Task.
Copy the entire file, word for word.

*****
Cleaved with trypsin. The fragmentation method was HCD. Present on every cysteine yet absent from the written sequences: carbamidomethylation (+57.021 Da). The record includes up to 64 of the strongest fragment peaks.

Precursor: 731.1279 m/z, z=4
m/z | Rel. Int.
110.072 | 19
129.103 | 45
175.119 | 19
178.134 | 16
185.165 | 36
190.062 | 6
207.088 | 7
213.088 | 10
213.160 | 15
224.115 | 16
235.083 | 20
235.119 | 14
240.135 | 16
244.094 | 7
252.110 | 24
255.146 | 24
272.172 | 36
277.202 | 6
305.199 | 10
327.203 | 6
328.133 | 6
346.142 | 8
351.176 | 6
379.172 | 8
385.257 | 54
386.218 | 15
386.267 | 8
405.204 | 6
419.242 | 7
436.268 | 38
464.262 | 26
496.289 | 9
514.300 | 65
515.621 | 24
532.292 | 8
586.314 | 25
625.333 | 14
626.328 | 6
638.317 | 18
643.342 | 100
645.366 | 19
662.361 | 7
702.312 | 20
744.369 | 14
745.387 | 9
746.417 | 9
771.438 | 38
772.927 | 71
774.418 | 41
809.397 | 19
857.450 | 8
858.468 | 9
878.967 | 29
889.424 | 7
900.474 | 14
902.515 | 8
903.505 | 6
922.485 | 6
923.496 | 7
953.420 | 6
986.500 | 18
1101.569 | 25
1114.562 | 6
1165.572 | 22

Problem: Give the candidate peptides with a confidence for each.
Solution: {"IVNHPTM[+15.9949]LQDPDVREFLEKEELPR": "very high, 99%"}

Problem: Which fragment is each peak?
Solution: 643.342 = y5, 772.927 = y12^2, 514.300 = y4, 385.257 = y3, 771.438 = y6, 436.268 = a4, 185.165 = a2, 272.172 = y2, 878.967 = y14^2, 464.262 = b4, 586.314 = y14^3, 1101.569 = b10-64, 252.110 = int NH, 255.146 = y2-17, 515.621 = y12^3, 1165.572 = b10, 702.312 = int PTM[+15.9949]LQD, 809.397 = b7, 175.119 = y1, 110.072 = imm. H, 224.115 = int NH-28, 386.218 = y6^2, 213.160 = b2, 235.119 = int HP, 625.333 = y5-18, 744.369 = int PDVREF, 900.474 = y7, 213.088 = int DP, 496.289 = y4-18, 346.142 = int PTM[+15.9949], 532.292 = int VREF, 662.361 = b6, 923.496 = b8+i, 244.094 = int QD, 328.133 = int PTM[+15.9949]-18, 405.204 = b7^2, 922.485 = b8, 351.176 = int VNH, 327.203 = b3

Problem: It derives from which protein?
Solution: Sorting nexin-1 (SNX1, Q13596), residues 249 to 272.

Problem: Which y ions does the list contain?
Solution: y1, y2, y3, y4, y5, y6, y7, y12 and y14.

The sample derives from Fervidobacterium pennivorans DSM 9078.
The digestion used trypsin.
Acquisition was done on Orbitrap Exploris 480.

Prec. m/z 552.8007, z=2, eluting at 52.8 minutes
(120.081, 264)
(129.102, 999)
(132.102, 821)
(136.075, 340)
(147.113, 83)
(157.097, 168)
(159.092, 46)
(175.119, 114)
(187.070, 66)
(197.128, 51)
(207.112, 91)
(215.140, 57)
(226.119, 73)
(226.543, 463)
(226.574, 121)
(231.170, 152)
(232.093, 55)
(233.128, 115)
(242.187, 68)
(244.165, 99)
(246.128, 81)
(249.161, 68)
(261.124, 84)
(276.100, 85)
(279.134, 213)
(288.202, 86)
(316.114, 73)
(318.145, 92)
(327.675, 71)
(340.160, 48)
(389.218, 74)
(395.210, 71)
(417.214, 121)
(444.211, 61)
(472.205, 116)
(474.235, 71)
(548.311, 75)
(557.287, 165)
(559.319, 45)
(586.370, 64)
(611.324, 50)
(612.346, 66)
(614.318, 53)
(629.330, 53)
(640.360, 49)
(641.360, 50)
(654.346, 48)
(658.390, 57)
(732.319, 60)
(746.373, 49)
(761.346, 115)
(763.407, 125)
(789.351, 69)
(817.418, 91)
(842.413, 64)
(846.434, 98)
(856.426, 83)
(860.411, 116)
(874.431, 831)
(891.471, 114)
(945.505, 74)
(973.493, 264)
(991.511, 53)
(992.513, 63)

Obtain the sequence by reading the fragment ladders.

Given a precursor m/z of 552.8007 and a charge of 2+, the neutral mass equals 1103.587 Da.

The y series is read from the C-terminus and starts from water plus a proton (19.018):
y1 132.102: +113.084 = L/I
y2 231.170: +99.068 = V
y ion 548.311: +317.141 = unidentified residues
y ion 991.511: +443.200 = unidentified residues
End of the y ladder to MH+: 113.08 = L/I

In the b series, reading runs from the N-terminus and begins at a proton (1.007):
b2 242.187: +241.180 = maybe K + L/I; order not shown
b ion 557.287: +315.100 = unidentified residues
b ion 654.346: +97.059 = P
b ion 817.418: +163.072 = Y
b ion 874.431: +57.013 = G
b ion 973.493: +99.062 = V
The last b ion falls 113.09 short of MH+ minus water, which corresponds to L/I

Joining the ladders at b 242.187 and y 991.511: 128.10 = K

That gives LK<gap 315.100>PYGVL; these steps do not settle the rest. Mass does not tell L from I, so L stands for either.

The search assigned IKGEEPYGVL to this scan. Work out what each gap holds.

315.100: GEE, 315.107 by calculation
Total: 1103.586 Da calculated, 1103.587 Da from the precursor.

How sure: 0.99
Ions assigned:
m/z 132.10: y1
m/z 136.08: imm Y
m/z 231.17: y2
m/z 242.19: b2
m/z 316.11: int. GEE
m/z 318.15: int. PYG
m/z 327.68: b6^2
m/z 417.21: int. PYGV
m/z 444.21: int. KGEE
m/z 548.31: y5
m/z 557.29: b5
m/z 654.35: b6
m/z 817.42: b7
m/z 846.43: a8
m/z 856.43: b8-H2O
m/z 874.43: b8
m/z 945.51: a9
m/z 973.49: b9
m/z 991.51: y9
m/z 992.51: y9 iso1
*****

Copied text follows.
Cleaved with trypsin. The fragmentation method was HCD. Present on every cysteine yet absent from the written sequences: carbamidomethylation (+57.021 Da). The record includes up to 64 of the strongest fragment peaks.

Precursor: 731.1279 m/z, z=4
m/z | Rel. Int.
110.072 | 19
129.103 | 45
175.119 | 19
178.134 | 16
185.165 | 36
190.062 | 6
207.088 | 7
213.088 | 10
213.160 | 15
224.115 | 16
235.083 | 20
235.119 | 14
240.135 | 16
244.094 | 7
252.110 | 24
255.146 | 24
272.172 | 36
277.202 | 6
305.199 | 10
327.203 | 6
328.133 | 6
346.142 | 8
351.176 | 6
379.172 | 8
385.257 | 54
386.218 | 15
386.267 | 8
405.204 | 6
419.242 | 7
436.268 | 38
464.262 | 26
496.289 | 9
514.300 | 65
515.621 | 24
532.292 | 8
586.314 | 25
625.333 | 14
626.328 | 6
638.317 | 18
643.342 | 100
645.366 | 19
662.361 | 7
702.312 | 20
744.369 | 14
745.387 | 9
746.417 | 9
771.438 | 38
772.927 | 71
774.418 | 41
809.397 | 19
857.450 | 8
858.468 | 9
878.967 | 29
889.424 | 7
900.474 | 14
902.515 | 8
903.505 | 6
922.485 | 6
923.496 | 7
953.420 | 6
986.500 | 18
1101.569 | 25
1114.562 | 6
1165.572 | 22

Problem: Give the candidate peptides with a confidence for each.
Solution: {"IVNHPTM[+15.9949]LQDPDVREFLEKEELPR": "very high, 99%"}

Problem: Which fragment is each peak?
Solution: 643.342 = y5, 772.927 = y12^2, 514.300 = y4, 385.257 = y3, 771.438 = y6, 436.268 = a4, 185.165 = a2, 272.172 = y2, 878.967 = y14^2, 464.262 = b4, 586.314 = y14^3, 1101.569 = b10-64, 252.110 = int NH, 255.146 = y2-17, 515.621 = y12^3, 1165.572 = b10, 702.312 = int PTM[+15.9949]LQD, 809.397 = b7, 175.119 = y1, 110.072 = imm. H, 224.115 = int NH-28, 386.218 = y6^2, 213.160 = b2, 235.119 = int HP, 625.333 = y5-18, 744.369 = int PDVREF, 900.474 = y7, 213.088 = int DP, 496.289 = y4-18, 346.142 = int PTM[+15.9949], 532.292 = int VREF, 662.361 = b6, 923.496 = b8+i, 244.094 = int QD, 328.133 = int PTM[+15.9949]-18, 405.204 = b7^2, 922.485 = b8, 351.176 = int VNH, 327.203 = b3

Problem: It derives from which protein?
Solution: Sorting nexin-1 (SNX1, Q13596), residues 249 to 272.

Problem: Which y ions does the list contain?
Solution: y1, y2, y3, y4, y5, y6, y7, y12 and y14.

The sample derives from Fervidobacterium pennivorans DSM 9078.
The digestion used trypsin.
Acquisition was done on Orbitrap Exploris 480.

Prec. m/z 552.8007, z=2, eluting at 52.8 minutes
(120.081, 264)
(129.102, 999)
(132.102, 821)
(136.075, 340)
(147.113, 83)
(157.097, 168)
(159.092, 46)
(175.119, 114)
(187.070, 66)
(197.128, 51)
(207.112, 91)
(215.140, 57)
(226.119, 73)
(226.543, 463)
(226.574, 121)
(231.170, 152)
(232.093, 55)
(233.128, 115)
(242.187, 68)
(244.165, 99)
(246.128, 81)
(249.161, 68)
(261.124, 84)
(276.100, 85)
(279.134, 213)
(288.202, 86)
(316.114, 73)
(318.145, 92)
(327.675, 71)
(340.160, 48)
(389.218, 74)
(395.210, 71)
(417.214, 121)
(444.211, 61)
(472.205, 116)
(474.235, 71)
(548.311, 75)
(557.287, 165)
(559.319, 45)
(586.370, 64)
(611.324, 50)
(612.346, 66)
(614.318, 53)
(629.330, 53)
(640.360, 49)
(641.360, 50)
(654.346, 48)
(658.390, 57)
(732.319, 60)
(746.373, 49)
(761.346, 115)
(763.407, 125)
(789.351, 69)
(817.418, 91)
(842.413, 64)
(846.434, 98)
(856.426, 83)
(860.411, 116)
(874.431, 831)
(891.471, 114)
(945.505, 74)
(973.493, 264)
(991.511, 53)
(992.513, 63)

Obtain the sequence by reading the fragment ladders.

Given a precursor m/z of 552.8007 and a charge of 2+, the neutral mass equals 1103.587 Da.

The y series is read from the C-terminus and starts from water plus a proton (19.018):
y1 132.102: +113.084 = L/I
y2 231.170: +99.068 = V
y ion 548.311: +317.141 = unidentified residues
y ion 991.511: +443.200 = unidentified residues
End of the y ladder to MH+: 113.08 = L/I

In the b series, reading runs from the N-terminus and begins at a proton (1.007):
b2 242.187: +241.180 = maybe K + L/I; order not shown
b ion 557.287: +315.100 = unidentified residues
b ion 654.346: +97.059 = P
b ion 817.418: +163.072 = Y
b ion 874.431: +57.013 = G
b ion 973.493: +99.062 = V
The last b ion falls 113.09 short of MH+ minus water, which corresponds to L/I

Joining the ladders at b 242.187 and y 991.511: 128.10 = K

That gives LK<gap 315.100>PYGVL; these steps do not settle the rest. Mass does not tell L from I, so L stands for either.

The search assigned IKGEEPYGVL to this scan. Work out what each gap holds.

315.100: GEE, 315.107 by calculation
Total: 1103.586 Da calculated, 1103.587 Da from the precursor.

How sure: 0.99
Ions assigned:
m/z 132.10: y1
m/z 136.08: imm Y
m/z 231.17: y2
m/z 242.19: b2
m/z 316.11: int. GEE
m/z 318.15: int. PYG
m/z 327.68: b6^2
m/z 417.21: int. PYGV
m/z 444.21: int. KGEE
m/z 548.31: y5
m/z 557.29: b5
m/z 654.35: b6
m/z 817.42: b7
m/z 846.43: a8
m/z 856.43: b8-H2O
m/z 874.43: b8
m/z 945.51: a9
m/z 973.49: b9
m/z 991.51: y9
m/z 992.51: y9 iso1